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Go With the Flow

Doing Circles with the Hooper Troopers.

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The Hooper Troopers seem more like a family than a group of friends who demonstrate and teach hula-hooping.

Three of the four women are roommates, and the other lives down the street. Two met while they were kids; the other two were "adopted" because their boyfriends were friends. Three of them have the same hooper tattoo; the other plans to. She just doesn't know where she wants to put it yet. There's even a three-person tandem bicycle in the mix.

"We spend most of our time together," Abbey Pommer says.

"Yeah, we're not close at all," Megan Simpson adds.

The Hooper Troopers officially began in February 2009. But it was about two years ago that Adriene Holland decided to make a hula hoop out of PVC pipe and electrical tape.

"She got me to try it," Lindsey Murphy says. "I was never able to hula-hoop as a kid. It took me an hour to learn how to do it."

Simpson came over the next day, and she, too, was hooked. Or hooped.

They started learning tricks from Internet tutorials — things like "off-body" hooping and "isolations."

"We didn't expect this to turn into a big thing," Simpson says. "We just started doing it in the backyard."

One of Pommer's neighbors saw them and invited them to hoop at the South Main Memphis Farmers Market, which is still one of their favorite places to hoop.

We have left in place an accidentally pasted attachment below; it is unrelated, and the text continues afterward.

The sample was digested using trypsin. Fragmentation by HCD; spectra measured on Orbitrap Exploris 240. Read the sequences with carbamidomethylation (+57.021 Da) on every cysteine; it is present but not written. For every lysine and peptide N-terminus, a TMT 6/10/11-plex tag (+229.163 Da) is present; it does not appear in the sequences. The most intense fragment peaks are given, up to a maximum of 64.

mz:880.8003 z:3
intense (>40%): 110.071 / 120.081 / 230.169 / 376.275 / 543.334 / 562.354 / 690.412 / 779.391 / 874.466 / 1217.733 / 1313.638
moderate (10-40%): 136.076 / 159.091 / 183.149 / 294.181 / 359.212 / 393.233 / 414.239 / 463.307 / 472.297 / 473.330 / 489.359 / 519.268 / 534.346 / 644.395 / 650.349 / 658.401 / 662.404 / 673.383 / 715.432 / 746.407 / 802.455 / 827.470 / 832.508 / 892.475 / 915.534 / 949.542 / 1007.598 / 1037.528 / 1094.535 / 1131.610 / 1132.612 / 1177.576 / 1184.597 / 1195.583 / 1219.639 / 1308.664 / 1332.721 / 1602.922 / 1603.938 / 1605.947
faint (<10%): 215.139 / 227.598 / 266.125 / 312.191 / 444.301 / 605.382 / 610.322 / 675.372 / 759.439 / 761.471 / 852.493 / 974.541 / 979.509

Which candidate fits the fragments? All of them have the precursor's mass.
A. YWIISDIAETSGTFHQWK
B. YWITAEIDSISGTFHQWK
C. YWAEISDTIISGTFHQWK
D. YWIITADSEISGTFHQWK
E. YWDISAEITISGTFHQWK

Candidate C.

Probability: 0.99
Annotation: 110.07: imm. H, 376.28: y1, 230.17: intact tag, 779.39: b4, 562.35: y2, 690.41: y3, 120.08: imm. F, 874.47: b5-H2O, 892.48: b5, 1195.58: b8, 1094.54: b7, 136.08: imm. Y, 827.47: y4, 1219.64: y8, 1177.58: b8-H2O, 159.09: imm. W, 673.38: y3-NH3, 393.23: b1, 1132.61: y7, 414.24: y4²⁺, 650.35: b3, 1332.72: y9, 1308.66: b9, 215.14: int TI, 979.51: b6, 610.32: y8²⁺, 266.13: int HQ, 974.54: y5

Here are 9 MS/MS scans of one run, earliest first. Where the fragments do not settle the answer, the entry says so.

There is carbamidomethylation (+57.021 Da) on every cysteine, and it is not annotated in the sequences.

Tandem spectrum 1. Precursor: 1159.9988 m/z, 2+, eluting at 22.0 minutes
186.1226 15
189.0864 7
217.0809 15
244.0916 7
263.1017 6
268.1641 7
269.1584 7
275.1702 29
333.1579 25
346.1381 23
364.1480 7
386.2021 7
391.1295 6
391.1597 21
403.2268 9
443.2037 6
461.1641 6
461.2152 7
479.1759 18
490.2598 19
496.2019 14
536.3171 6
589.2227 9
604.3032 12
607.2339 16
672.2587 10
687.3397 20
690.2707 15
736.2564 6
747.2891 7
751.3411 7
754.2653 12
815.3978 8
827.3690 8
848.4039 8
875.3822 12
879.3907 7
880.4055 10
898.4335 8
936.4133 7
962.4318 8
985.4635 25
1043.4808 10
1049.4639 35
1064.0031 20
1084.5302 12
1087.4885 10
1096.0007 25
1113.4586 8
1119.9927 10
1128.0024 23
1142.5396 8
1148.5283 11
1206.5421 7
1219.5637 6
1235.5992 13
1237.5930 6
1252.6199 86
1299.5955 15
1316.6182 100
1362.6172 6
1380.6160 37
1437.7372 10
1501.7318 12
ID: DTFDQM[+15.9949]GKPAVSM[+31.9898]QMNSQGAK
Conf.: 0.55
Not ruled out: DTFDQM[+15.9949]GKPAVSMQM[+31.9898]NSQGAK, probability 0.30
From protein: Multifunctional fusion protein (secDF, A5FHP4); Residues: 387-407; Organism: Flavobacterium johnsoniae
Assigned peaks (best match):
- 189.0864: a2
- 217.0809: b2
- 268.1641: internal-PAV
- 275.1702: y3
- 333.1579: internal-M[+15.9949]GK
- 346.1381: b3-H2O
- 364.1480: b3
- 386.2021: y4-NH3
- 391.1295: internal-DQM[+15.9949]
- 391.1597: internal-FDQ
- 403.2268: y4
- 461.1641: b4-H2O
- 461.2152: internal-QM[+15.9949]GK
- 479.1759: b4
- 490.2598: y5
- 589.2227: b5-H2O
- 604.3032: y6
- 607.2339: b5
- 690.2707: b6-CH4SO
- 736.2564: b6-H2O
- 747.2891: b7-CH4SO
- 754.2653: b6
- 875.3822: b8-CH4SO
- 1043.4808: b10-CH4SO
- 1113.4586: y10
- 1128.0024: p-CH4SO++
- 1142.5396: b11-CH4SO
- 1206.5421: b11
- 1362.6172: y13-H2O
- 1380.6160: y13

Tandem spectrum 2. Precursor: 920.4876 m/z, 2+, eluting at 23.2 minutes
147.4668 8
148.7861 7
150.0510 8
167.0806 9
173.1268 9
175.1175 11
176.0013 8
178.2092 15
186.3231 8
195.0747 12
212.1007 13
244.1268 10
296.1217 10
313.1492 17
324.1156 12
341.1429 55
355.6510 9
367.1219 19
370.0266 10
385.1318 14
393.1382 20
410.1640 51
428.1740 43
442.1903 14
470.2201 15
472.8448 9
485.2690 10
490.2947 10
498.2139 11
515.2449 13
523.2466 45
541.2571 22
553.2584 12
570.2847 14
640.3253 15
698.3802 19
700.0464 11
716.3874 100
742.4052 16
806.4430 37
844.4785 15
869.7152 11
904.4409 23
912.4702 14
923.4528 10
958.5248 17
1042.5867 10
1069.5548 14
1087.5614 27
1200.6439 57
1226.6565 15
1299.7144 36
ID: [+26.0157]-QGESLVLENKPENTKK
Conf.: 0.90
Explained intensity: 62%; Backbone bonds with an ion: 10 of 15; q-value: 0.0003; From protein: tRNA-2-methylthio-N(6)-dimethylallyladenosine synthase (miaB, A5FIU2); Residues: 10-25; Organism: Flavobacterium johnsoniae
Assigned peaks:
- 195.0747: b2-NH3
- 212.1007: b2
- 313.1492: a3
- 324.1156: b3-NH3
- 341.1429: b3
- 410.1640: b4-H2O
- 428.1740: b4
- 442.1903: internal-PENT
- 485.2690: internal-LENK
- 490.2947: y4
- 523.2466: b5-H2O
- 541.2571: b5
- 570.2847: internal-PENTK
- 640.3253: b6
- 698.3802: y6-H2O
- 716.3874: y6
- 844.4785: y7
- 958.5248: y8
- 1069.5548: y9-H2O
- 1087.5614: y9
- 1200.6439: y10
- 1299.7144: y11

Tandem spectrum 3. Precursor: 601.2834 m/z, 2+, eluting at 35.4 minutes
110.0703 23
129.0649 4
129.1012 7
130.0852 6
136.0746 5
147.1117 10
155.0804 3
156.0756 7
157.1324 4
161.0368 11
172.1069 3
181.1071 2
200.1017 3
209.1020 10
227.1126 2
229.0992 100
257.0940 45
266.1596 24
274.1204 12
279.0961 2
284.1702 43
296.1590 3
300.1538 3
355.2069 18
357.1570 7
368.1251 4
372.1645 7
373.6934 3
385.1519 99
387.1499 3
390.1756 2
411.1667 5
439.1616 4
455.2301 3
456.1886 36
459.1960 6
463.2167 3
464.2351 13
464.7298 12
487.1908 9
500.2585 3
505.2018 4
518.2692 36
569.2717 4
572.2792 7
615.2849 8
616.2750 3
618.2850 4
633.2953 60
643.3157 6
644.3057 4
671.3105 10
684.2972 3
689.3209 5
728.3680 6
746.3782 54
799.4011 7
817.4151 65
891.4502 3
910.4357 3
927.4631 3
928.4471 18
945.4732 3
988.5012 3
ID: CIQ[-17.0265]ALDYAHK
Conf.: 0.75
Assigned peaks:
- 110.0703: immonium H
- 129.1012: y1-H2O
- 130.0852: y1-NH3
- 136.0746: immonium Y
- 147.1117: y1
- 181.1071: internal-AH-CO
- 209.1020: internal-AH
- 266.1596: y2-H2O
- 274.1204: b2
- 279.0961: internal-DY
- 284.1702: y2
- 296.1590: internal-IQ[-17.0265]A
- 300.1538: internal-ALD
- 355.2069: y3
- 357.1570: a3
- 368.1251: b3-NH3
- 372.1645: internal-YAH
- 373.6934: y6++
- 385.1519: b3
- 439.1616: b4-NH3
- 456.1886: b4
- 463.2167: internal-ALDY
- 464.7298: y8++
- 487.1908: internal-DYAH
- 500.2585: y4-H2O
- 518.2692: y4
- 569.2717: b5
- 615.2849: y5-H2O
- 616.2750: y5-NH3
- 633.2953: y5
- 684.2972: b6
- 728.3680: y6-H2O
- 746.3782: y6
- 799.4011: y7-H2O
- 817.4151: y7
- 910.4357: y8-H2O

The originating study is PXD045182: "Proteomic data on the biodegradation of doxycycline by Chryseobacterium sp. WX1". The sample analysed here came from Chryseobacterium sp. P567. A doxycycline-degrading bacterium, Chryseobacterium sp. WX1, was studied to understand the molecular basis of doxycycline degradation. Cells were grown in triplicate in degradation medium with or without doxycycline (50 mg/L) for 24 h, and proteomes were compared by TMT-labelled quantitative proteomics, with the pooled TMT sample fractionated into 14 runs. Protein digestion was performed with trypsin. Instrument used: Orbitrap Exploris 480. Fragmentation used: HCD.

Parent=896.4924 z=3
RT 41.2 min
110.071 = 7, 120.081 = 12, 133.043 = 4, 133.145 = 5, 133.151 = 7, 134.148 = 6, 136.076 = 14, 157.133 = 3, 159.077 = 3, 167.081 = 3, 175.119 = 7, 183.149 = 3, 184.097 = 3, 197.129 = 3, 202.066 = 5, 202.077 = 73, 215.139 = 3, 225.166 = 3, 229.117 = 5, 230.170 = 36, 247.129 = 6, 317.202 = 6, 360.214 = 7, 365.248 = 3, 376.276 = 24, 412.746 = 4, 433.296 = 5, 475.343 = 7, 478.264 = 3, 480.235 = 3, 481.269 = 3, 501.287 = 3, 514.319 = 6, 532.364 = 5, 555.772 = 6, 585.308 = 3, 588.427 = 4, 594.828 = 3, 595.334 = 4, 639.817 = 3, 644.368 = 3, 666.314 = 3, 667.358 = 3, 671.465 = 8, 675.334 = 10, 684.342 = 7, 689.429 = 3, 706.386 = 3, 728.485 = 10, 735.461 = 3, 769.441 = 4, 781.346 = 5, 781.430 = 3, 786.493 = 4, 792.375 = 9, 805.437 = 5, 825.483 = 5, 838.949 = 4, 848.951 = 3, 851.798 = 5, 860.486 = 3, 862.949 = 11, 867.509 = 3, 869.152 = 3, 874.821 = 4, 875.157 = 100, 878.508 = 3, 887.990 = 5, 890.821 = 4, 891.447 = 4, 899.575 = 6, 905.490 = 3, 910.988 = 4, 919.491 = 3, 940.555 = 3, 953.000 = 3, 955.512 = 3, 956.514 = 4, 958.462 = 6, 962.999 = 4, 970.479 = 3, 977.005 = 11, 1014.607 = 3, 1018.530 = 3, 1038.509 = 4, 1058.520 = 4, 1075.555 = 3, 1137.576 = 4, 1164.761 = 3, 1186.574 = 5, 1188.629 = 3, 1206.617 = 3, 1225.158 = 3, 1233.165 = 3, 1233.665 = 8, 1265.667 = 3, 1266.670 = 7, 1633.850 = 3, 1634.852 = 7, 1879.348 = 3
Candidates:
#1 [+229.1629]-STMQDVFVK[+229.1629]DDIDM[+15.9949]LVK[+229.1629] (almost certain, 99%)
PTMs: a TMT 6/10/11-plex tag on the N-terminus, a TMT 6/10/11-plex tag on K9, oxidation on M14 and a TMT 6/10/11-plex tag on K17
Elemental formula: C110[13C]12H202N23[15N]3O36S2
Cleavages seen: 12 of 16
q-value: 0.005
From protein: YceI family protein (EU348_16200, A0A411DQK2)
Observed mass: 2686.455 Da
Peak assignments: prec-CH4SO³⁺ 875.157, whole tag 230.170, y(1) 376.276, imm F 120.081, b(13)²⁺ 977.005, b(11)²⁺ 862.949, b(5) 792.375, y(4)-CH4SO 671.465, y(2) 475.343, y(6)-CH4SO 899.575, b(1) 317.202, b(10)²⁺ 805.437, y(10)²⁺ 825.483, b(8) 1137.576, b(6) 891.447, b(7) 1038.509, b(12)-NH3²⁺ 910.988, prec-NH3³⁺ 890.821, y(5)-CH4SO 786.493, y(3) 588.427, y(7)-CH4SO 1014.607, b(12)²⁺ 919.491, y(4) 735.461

"People's reactions to our hooping had a huge impact on our deciding to create a group identity," Holland says. People also began noticing other things, as well.

All four of them are pretty outdoorsy. They like camping, canoeing, and biking (thus the three-person tandem). Holland and Simpson are studying exercise and sports science at the University of Memphis; Murphy is thinking about health promotion, also at the U of M; and Pommer is studying elementary education at Christian Brothers University. Growing up, Holland played sports, Simpson danced, Murphy was in theater, and Pommer cheered.

Despite all that, since they began hooping daily, they've each lost between 10 and 20 pounds.

"I feel healthy now," Holland says. "I didn't before."

"People started asking us, 'What are you doing? You're all getting in better shape,'" Simpson says. "When we told them we were hooping, they were like, I want to do that."

The women are happy to oblige. They currently teach adult hooping classes at the Mid-South World Dance Center. And at Hooper Trooper Central — the house they all basically share — they hand-craft hula hoops for sale.

Theirs are thicker and more durable than the ones you might buy at a toy store and can be special-ordered based on height, weight, and skill level. (The smaller ones rotate much faster — and take more work — than the larger ones.)

For those as skilled as the Hooper Troopers, there are unlimited ways to hoop. They showcase different body parts, different places around those body parts, and different rhythms.

"I'm done looking at what other people are doing and trying to replicate it," Murphy says. "I just like hooping around in dresses."

"It's fun to experiment and see what all you can do," Simpson adds.

Indeed, one of their favorite phrases is "just flow with it."

"When one reaches a state, while hooping, that is blissful and almost meditative ... in that thought dissipates and feeling and hoop go together to form a dance," Holland says, "we call it 'flow.' Finding and maintaining flow is all about the experience and how good it makes you feel."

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